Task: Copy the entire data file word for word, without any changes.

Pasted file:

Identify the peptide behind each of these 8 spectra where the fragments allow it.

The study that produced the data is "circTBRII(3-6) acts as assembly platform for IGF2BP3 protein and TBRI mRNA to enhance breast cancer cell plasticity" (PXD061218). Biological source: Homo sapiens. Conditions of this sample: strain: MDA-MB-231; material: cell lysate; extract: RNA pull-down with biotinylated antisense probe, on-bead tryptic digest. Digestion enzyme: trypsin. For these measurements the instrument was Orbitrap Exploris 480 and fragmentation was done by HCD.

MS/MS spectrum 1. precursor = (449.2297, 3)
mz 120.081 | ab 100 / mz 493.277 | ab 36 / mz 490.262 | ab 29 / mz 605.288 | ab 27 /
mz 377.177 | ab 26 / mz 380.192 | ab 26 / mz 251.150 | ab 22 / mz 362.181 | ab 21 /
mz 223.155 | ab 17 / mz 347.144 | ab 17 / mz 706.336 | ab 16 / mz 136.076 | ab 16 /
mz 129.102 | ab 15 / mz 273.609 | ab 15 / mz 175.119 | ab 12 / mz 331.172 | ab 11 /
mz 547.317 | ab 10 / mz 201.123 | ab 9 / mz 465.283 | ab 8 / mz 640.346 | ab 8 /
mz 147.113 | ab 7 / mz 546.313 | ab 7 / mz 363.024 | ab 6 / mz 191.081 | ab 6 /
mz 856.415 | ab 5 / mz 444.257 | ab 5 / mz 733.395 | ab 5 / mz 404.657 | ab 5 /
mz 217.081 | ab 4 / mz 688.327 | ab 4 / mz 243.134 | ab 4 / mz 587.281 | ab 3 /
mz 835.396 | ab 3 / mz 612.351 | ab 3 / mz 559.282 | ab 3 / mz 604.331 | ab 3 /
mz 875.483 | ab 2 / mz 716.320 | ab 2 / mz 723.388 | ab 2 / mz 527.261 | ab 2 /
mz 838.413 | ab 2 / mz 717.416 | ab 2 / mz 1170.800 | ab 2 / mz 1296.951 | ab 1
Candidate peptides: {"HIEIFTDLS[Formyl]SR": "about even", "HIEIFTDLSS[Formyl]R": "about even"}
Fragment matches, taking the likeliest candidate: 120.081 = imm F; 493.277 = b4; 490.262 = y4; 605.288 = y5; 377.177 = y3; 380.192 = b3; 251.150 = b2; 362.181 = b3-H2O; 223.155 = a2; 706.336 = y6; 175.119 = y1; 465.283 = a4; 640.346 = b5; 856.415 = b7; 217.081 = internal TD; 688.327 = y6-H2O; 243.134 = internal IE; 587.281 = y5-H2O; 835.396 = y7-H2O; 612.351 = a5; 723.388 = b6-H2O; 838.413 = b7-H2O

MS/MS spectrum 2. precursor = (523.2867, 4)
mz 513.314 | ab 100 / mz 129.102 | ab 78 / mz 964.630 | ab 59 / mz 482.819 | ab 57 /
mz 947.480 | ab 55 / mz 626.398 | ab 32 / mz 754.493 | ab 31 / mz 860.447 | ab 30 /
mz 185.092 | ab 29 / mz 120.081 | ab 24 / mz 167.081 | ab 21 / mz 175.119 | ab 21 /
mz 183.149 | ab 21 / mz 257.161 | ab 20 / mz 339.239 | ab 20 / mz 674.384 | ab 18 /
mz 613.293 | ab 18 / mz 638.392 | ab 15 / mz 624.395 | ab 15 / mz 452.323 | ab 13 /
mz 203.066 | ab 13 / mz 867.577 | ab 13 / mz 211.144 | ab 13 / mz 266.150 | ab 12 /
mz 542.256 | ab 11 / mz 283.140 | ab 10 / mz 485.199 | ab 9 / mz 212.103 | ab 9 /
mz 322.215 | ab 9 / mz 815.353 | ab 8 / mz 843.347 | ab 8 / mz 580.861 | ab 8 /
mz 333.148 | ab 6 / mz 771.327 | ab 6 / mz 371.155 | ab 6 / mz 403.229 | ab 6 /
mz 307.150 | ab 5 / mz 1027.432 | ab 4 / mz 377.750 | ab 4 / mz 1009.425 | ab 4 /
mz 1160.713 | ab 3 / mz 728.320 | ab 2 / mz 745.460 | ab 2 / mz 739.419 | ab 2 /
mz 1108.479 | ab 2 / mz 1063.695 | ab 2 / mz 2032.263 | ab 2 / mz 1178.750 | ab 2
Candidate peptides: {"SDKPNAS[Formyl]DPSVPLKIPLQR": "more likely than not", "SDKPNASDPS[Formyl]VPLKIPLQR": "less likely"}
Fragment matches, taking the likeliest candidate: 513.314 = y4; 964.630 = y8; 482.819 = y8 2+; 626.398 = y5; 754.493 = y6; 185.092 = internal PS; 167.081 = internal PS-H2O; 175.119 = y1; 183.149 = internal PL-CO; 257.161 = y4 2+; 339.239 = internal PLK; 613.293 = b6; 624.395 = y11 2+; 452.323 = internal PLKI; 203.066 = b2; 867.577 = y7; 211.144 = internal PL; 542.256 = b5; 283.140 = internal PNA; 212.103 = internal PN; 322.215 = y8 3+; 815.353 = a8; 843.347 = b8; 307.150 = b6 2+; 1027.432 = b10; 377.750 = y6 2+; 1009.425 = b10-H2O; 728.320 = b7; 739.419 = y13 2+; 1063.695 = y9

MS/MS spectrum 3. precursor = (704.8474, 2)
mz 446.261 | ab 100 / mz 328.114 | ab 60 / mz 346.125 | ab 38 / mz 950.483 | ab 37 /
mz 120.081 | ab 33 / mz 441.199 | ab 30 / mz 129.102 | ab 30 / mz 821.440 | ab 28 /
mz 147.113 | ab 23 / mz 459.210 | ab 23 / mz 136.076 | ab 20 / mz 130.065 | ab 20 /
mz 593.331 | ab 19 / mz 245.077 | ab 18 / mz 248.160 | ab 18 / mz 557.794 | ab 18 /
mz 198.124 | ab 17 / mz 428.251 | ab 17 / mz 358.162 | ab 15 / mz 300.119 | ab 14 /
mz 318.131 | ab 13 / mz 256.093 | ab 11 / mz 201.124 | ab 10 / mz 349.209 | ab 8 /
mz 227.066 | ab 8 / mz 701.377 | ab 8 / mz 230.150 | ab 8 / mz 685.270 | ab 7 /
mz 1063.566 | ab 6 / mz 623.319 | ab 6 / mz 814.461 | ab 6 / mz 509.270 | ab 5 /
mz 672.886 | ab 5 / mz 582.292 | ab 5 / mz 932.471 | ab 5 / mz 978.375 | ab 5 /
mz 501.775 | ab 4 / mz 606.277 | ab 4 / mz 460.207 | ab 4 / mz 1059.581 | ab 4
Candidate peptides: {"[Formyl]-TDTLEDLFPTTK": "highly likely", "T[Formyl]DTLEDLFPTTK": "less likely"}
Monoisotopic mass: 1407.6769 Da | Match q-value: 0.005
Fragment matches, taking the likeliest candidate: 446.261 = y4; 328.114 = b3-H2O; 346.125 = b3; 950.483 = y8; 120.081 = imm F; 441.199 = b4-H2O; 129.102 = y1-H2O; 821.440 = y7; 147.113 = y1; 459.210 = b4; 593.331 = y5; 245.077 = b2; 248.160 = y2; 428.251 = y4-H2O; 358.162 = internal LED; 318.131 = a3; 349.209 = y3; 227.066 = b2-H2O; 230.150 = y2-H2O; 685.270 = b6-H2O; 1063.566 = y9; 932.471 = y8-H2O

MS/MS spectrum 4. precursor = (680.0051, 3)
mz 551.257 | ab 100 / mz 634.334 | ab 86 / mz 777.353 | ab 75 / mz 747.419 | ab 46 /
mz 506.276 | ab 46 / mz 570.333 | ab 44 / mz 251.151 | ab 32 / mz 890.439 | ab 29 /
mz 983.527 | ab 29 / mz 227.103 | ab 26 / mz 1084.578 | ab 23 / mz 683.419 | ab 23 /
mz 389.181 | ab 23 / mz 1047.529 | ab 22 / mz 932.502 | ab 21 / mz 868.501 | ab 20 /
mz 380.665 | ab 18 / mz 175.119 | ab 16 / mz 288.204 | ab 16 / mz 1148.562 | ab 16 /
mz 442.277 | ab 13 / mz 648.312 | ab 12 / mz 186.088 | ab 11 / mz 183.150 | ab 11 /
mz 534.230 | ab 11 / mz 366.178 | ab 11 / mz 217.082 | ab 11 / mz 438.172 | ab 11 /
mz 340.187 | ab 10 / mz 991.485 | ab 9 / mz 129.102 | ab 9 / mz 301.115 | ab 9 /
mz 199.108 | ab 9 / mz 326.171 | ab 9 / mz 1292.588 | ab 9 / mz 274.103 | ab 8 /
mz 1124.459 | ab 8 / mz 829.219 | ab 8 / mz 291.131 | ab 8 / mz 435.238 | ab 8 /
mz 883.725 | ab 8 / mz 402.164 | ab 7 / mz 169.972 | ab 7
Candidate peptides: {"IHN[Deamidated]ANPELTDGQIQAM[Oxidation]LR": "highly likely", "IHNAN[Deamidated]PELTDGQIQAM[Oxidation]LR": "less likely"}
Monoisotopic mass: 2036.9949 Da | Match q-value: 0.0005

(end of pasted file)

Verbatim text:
Identify the peptide behind each of these 8 spectra where the fragments allow it.

The study that produced the data is "circTBRII(3-6) acts as assembly platform for IGF2BP3 protein and TBRI mRNA to enhance breast cancer cell plasticity" (PXD061218). Biological source: Homo sapiens. Conditions of this sample: strain: MDA-MB-231; material: cell lysate; extract: RNA pull-down with biotinylated antisense probe, on-bead tryptic digest. Digestion enzyme: trypsin. For these measurements the instrument was Orbitrap Exploris 480 and fragmentation was done by HCD.

MS/MS spectrum 1. precursor = (449.2297, 3)
mz 120.081 | ab 100 / mz 493.277 | ab 36 / mz 490.262 | ab 29 / mz 605.288 | ab 27 /
mz 377.177 | ab 26 / mz 380.192 | ab 26 / mz 251.150 | ab 22 / mz 362.181 | ab 21 /
mz 223.155 | ab 17 / mz 347.144 | ab 17 / mz 706.336 | ab 16 / mz 136.076 | ab 16 /
mz 129.102 | ab 15 / mz 273.609 | ab 15 / mz 175.119 | ab 12 / mz 331.172 | ab 11 /
mz 547.317 | ab 10 / mz 201.123 | ab 9 / mz 465.283 | ab 8 / mz 640.346 | ab 8 /
mz 147.113 | ab 7 / mz 546.313 | ab 7 / mz 363.024 | ab 6 / mz 191.081 | ab 6 /
mz 856.415 | ab 5 / mz 444.257 | ab 5 / mz 733.395 | ab 5 / mz 404.657 | ab 5 /
mz 217.081 | ab 4 / mz 688.327 | ab 4 / mz 243.134 | ab 4 / mz 587.281 | ab 3 /
mz 835.396 | ab 3 / mz 612.351 | ab 3 / mz 559.282 | ab 3 / mz 604.331 | ab 3 /
mz 875.483 | ab 2 / mz 716.320 | ab 2 / mz 723.388 | ab 2 / mz 527.261 | ab 2 /
mz 838.413 | ab 2 / mz 717.416 | ab 2 / mz 1170.800 | ab 2 / mz 1296.951 | ab 1
Candidate peptides: {"HIEIFTDLS[Formyl]SR": "about even", "HIEIFTDLSS[Formyl]R": "about even"}
Fragment matches, taking the likeliest candidate: 120.081 = imm F; 493.277 = b4; 490.262 = y4; 605.288 = y5; 377.177 = y3; 380.192 = b3; 251.150 = b2; 362.181 = b3-H2O; 223.155 = a2; 706.336 = y6; 175.119 = y1; 465.283 = a4; 640.346 = b5; 856.415 = b7; 217.081 = internal TD; 688.327 = y6-H2O; 243.134 = internal IE; 587.281 = y5-H2O; 835.396 = y7-H2O; 612.351 = a5; 723.388 = b6-H2O; 838.413 = b7-H2O

MS/MS spectrum 2. precursor = (523.2867, 4)
mz 513.314 | ab 100 / mz 129.102 | ab 78 / mz 964.630 | ab 59 / mz 482.819 | ab 57 /
mz 947.480 | ab 55 / mz 626.398 | ab 32 / mz 754.493 | ab 31 / mz 860.447 | ab 30 /
mz 185.092 | ab 29 / mz 120.081 | ab 24 / mz 167.081 | ab 21 / mz 175.119 | ab 21 /
mz 183.149 | ab 21 / mz 257.161 | ab 20 / mz 339.239 | ab 20 / mz 674.384 | ab 18 /
mz 613.293 | ab 18 / mz 638.392 | ab 15 / mz 624.395 | ab 15 / mz 452.323 | ab 13 /
mz 203.066 | ab 13 / mz 867.577 | ab 13 / mz 211.144 | ab 13 / mz 266.150 | ab 12 /
mz 542.256 | ab 11 / mz 283.140 | ab 10 / mz 485.199 | ab 9 / mz 212.103 | ab 9 /
mz 322.215 | ab 9 / mz 815.353 | ab 8 / mz 843.347 | ab 8 / mz 580.861 | ab 8 /
mz 333.148 | ab 6 / mz 771.327 | ab 6 / mz 371.155 | ab 6 / mz 403.229 | ab 6 /
mz 307.150 | ab 5 / mz 1027.432 | ab 4 / mz 377.750 | ab 4 / mz 1009.425 | ab 4 /
mz 1160.713 | ab 3 / mz 728.320 | ab 2 / mz 745.460 | ab 2 / mz 739.419 | ab 2 /
mz 1108.479 | ab 2 / mz 1063.695 | ab 2 / mz 2032.263 | ab 2 / mz 1178.750 | ab 2
Candidate peptides: {"SDKPNAS[Formyl]DPSVPLKIPLQR": "more likely than not", "SDKPNASDPS[Formyl]VPLKIPLQR": "less likely"}
Fragment matches, taking the likeliest candidate: 513.314 = y4; 964.630 = y8; 482.819 = y8 2+; 626.398 = y5; 754.493 = y6; 185.092 = internal PS; 167.081 = internal PS-H2O; 175.119 = y1; 183.149 = internal PL-CO; 257.161 = y4 2+; 339.239 = internal PLK; 613.293 = b6; 624.395 = y11 2+; 452.323 = internal PLKI; 203.066 = b2; 867.577 = y7; 211.144 = internal PL; 542.256 = b5; 283.140 = internal PNA; 212.103 = internal PN; 322.215 = y8 3+; 815.353 = a8; 843.347 = b8; 307.150 = b6 2+; 1027.432 = b10; 377.750 = y6 2+; 1009.425 = b10-H2O; 728.320 = b7; 739.419 = y13 2+; 1063.695 = y9

MS/MS spectrum 3. precursor = (704.8474, 2)
mz 446.261 | ab 100 / mz 328.114 | ab 60 / mz 346.125 | ab 38 / mz 950.483 | ab 37 /
mz 120.081 | ab 33 / mz 441.199 | ab 30 / mz 129.102 | ab 30 / mz 821.440 | ab 28 /
mz 147.113 | ab 23 / mz 459.210 | ab 23 / mz 136.076 | ab 20 / mz 130.065 | ab 20 /
mz 593.331 | ab 19 / mz 245.077 | ab 18 / mz 248.160 | ab 18 / mz 557.794 | ab 18 /
mz 198.124 | ab 17 / mz 428.251 | ab 17 / mz 358.162 | ab 15 / mz 300.119 | ab 14 /
mz 318.131 | ab 13 / mz 256.093 | ab 11 / mz 201.124 | ab 10 / mz 349.209 | ab 8 /
mz 227.066 | ab 8 / mz 701.377 | ab 8 / mz 230.150 | ab 8 / mz 685.270 | ab 7 /
mz 1063.566 | ab 6 / mz 623.319 | ab 6 / mz 814.461 | ab 6 / mz 509.270 | ab 5 /
mz 672.886 | ab 5 / mz 582.292 | ab 5 / mz 932.471 | ab 5 / mz 978.375 | ab 5 /
mz 501.775 | ab 4 / mz 606.277 | ab 4 / mz 460.207 | ab 4 / mz 1059.581 | ab 4
Candidate peptides: {"[Formyl]-TDTLEDLFPTTK": "highly likely", "T[Formyl]DTLEDLFPTTK": "less likely"}
Monoisotopic mass: 1407.6769 Da | Match q-value: 0.005
Fragment matches, taking the likeliest candidate: 446.261 = y4; 328.114 = b3-H2O; 346.125 = b3; 950.483 = y8; 120.081 = imm F; 441.199 = b4-H2O; 129.102 = y1-H2O; 821.440 = y7; 147.113 = y1; 459.210 = b4; 593.331 = y5; 245.077 = b2; 248.160 = y2; 428.251 = y4-H2O; 358.162 = internal LED; 318.131 = a3; 349.209 = y3; 227.066 = b2-H2O; 230.150 = y2-H2O; 685.270 = b6-H2O; 1063.566 = y9; 932.471 = y8-H2O

MS/MS spectrum 4. precursor = (680.0051, 3)
mz 551.257 | ab 100 / mz 634.334 | ab 86 / mz 777.353 | ab 75 / mz 747.419 | ab 46 /
mz 506.276 | ab 46 / mz 570.333 | ab 44 / mz 251.151 | ab 32 / mz 890.439 | ab 29 /
mz 983.527 | ab 29 / mz 227.103 | ab 26 / mz 1084.578 | ab 23 / mz 683.419 | ab 23 /
mz 389.181 | ab 23 / mz 1047.529 | ab 22 / mz 932.502 | ab 21 / mz 868.501 | ab 20 /
mz 380.665 | ab 18 / mz 175.119 | ab 16 / mz 288.204 | ab 16 / mz 1148.562 | ab 16 /
mz 442.277 | ab 13 / mz 648.312 | ab 12 / mz 186.088 | ab 11 / mz 183.150 | ab 11 /
mz 534.230 | ab 11 / mz 366.178 | ab 11 / mz 217.082 | ab 11 / mz 438.172 | ab 11 /
mz 340.187 | ab 10 / mz 991.485 | ab 9 / mz 129.102 | ab 9 / mz 301.115 | ab 9 /
mz 199.108 | ab 9 / mz 326.171 | ab 9 / mz 1292.588 | ab 9 / mz 274.103 | ab 8 /
mz 1124.459 | ab 8 / mz 829.219 | ab 8 / mz 291.131 | ab 8 / mz 435.238 | ab 8 /
mz 883.725 | ab 8 / mz 402.164 | ab 7 / mz 169.972 | ab 7
Candidate peptides: {"IHN[Deamidated]ANPELTDGQIQAM[Oxidation]LR": "highly likely", "IHNAN[Deamidated]PELTDGQIQAM[Oxidation]LR": "less likely"}
Monoisotopic mass: 2036.9949 Da | Match q-value: 0.0005